**Sorting an Array with a
Bubble Sort**

Introduction.
Another classic problem in the computer sciences is
sorting. It is possible to think of plenty of applications
of searching such as the following.
Obviously, these sorts of scenarios are endless. So, you should be able to see that quickly and efficiently being able to find the desired information is very important. If it takes too long then it delays all kinds of other things that may be more important. This next applet will randomly generate an array of size 10 of integers from 1 to 100. Then this array will be sorted in ascending order.
We will use an approach called a
I think it will be much easier to discuss the code after seeing an example and describing the bubble sort process in words. This applet is a modification of one of the same name in
Deitel and Deitel. The major modification is to display the
intermediate steps in the sorting process so we can discuss them.
The program should be called |

import java.awt.*;import javax.swing.*; public class BubbleSort extends JApplet { String output = "Data items in original order\n"; int a[]; public void init() { JTextArea outputArea = new JTextArea(); Container c = getContentPane(); c.add(outputArea); a = new int[10]; // randomly generate an array of 10 integers // between 1 and 100 to be sorted for (int i = 0; i < a.length; i++) a[i] = 1 + (int) (Math.random() * 100); // display the original ordering of the array for (int i=0; i < a.length; i++) output = output + " " + a[i]; bubblesort( a ); // display the final ordering after bubble sort is completed output = output + "\n\nData items in ascending order\n"; for (int i=0; i < a.length; i++) output = output + " " + a[i]; outputArea.setText(output); } // sort the elements of an array with a bubble sort public void bubblesort( int b[] ) { int passThrough; // loop for number of times to pass through array for (int pass = 0; pass < b.length; pass++) { // loop to actually pass through the array // and swap adjacent pairs of numbers if appropriate for (int i=0; i < b.length - 1; i++) // swap if i-th entry is greater than i+1-st entry if (b[i] > b[i+1]) swap(b, i, i+1); // section of code to display the results // of the sort after each pass passThrough = pass + 1; output = output + "\n\nOrder after pass " + passThrough + "\n"; for (int i=0; i < b.length; i++) output = output + " " + b[i]; } } // swap two elements of an array public void swap( int c[], int first, int second) { int hold; hold = c[first]; c[first] = c[second]; c[second] = hold; } } |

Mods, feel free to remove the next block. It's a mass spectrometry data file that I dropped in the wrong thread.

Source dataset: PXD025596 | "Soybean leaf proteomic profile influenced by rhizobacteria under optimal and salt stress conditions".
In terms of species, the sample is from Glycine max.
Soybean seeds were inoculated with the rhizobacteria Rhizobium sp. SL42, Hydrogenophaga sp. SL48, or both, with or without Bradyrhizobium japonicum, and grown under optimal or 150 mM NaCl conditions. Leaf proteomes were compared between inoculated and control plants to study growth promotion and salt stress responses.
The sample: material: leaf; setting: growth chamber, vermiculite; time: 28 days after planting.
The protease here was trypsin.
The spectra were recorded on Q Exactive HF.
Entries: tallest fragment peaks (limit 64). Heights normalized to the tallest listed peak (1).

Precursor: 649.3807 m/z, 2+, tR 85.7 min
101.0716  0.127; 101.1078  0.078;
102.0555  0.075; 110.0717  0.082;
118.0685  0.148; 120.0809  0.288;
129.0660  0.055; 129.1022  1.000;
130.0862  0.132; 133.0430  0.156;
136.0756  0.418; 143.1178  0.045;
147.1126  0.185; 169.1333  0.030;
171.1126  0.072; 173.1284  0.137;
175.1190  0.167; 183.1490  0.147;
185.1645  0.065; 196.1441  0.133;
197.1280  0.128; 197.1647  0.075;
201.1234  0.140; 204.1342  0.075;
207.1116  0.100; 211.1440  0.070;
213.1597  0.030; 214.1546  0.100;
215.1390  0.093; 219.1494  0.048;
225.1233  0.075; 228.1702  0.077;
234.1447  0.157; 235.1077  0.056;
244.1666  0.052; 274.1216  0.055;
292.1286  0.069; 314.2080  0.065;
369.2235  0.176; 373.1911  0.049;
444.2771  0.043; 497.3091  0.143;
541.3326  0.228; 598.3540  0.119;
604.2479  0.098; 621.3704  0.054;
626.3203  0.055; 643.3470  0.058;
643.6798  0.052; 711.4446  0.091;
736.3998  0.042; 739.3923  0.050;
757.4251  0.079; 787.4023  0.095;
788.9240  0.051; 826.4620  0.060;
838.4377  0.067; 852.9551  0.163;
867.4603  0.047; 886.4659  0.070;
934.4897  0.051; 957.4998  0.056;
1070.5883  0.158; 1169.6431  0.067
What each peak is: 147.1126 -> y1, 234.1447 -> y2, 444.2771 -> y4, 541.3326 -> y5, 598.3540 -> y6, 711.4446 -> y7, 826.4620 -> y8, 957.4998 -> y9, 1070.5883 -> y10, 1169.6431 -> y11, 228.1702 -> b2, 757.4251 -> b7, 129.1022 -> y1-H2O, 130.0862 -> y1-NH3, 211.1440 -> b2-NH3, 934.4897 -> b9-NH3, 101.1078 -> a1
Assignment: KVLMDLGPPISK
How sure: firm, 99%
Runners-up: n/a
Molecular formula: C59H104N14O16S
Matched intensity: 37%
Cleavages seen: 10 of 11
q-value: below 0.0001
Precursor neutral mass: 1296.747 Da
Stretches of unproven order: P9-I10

Notice, we have done a fairly minimal implementation
with no error trapping and a flow layout. Since the size of the
applet window impacts the display it is given below in
BubbleSort.html. |

<html><applet code="BubbleSort.class" width=220 height=600> </applet> </html> |

I ran the program to generate the following display for our discussion. But your results will almost surely differ due to the random number generation. Fortunately, you should be able to understand some basic operating principles in the code before examining it. |

Notice the initial array of randomly generated integers from 1 to 100 is 53 31 56 9 37 1 1 97 14 56 Notice how we actually have some recurrences of numbers in this small array. What this implies about random number generation is beyond the scope of this course. Take some time to think how you would want to sort these in order from lowest to highest and remember you need to write code to do it. A bubble sort works on the basic principle of
Describing this in more detail, let's talk
about how this array was sorted. This sequence of steps as a whole
will be called a
Notice how this corresponds to the list that appears in the applet window after the first pass. You should also notice
This is why this is called a bubble sort. The higher numbers sort of bubble up. the lower numbers sort of bubble down. The second pass will work similarly. I won't present it, but you should notice how the next highest number bubbles up to the second to the last entry and how some other numbers bubble up and others bubble down in the swap. You should also be able to see that we need to take as many passes as there are elements in the array in order to make certain everything has bubbled to the correct relative position.
You can play with this all you want. |